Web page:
Insurance cover and inflation

Recently I had an interesting discussion with a colleague of mine.

His stance was: As time passes you need higher insurance cover.

While my stance was: As time passes you need lesser insurance cover.

Even after a lot of brainstorming and even exchanging excel files, we both think we are right. Hence I decided to publish the gist of the debate.

My logic: Your ideal insurance cover is the net present value of the all the expenses your family (sans you) would incur in the foreseen future. (Say next 70 years) One should deduct the wealth one already owns/would inherit and the future income from your spouse’s occupation/business. By this logic, every extra year you live and provide for the family this value would decrease (because now only the next 69 years have to be accounted for). Also you would save some capital and build some assets for the rainy day which would again reduce the value of the cover required.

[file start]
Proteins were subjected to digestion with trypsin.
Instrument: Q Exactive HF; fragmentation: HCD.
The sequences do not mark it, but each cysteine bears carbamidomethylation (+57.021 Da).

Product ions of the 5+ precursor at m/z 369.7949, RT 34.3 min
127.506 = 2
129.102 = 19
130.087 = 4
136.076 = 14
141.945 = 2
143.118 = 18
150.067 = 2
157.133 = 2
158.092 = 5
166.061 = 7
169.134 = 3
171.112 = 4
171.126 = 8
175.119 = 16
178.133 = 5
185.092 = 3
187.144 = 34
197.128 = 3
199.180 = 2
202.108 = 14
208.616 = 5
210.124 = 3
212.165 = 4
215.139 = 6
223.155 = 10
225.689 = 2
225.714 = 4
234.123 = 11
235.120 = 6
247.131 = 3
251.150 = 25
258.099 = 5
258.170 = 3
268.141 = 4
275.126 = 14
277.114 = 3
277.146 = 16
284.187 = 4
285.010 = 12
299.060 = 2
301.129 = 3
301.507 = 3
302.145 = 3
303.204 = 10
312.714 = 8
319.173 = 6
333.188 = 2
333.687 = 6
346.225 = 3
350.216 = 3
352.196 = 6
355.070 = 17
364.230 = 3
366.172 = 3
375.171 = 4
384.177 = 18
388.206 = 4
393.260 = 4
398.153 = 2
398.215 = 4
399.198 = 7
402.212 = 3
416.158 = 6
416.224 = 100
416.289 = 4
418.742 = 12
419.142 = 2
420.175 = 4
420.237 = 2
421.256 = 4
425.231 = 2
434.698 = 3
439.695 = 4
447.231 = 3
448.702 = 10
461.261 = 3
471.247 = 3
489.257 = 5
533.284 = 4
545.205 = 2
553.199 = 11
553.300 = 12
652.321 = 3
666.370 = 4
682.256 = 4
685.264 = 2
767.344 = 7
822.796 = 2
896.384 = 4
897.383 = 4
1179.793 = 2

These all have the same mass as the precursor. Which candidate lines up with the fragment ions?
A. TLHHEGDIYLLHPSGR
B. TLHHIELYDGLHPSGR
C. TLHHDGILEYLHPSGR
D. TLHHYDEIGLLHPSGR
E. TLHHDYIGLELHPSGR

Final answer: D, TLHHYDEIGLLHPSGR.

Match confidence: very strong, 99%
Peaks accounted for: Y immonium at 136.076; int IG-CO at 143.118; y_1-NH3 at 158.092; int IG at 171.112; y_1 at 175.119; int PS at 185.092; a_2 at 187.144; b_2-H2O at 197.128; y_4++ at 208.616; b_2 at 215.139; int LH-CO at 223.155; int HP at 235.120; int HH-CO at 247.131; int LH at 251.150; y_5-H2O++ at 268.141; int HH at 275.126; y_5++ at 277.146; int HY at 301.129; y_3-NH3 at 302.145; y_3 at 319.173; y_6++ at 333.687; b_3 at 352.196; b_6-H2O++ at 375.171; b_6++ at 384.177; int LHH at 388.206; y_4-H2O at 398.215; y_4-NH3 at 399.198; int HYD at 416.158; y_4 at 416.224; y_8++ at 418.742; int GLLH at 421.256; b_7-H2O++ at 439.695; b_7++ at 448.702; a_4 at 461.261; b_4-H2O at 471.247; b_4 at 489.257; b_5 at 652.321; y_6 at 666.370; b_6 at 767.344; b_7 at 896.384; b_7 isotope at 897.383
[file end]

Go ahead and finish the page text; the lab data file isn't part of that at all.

So effectively one would require a very high insurance cover at the beginning of family life which would taper down gradually to zero by the retirement year.

His stance: Lifestyle is downward sticky. As your income and wealth grows, so does one’s standard of living. A refrigerator might be a luxury for the middle class 20 years ago, but now a bare necessity. So the luxuries and habits of individuals tend to move up as time elapses and it is very hard for someone to go back to the age old Spartan days.

This compounded by inflation results in rupee losing nine tenth of its value every 20 years results in one needing to increase the insurance cover each year. Simply said there is never enough of money and people would even find ways to spend kuber ka khajana (with a sly reference to the recent treasure found in a Kerela temple)

Parking solutions


when can Bangalore have such a system?

Rotten Mangoes

A mango lover bought a box of dozen of juicy ripe mangoes, just to discover that one of the mango is over-ripe. Not having the heart to throw it away, he consumed it and stored the remaining 11 mangoes for the coming days.

Next day he found that another mango had gone bad, and the poor guy ended up doing the same. Nett result is that out of a box of 11 ripe mangoes he ended up consuming a dozen rotten mangoes.

So many times, to save the best for the future, we spoil our present. Won’t it be better if our man got rid of that lone rotten mango and enjoyed a box of juicy mangoes.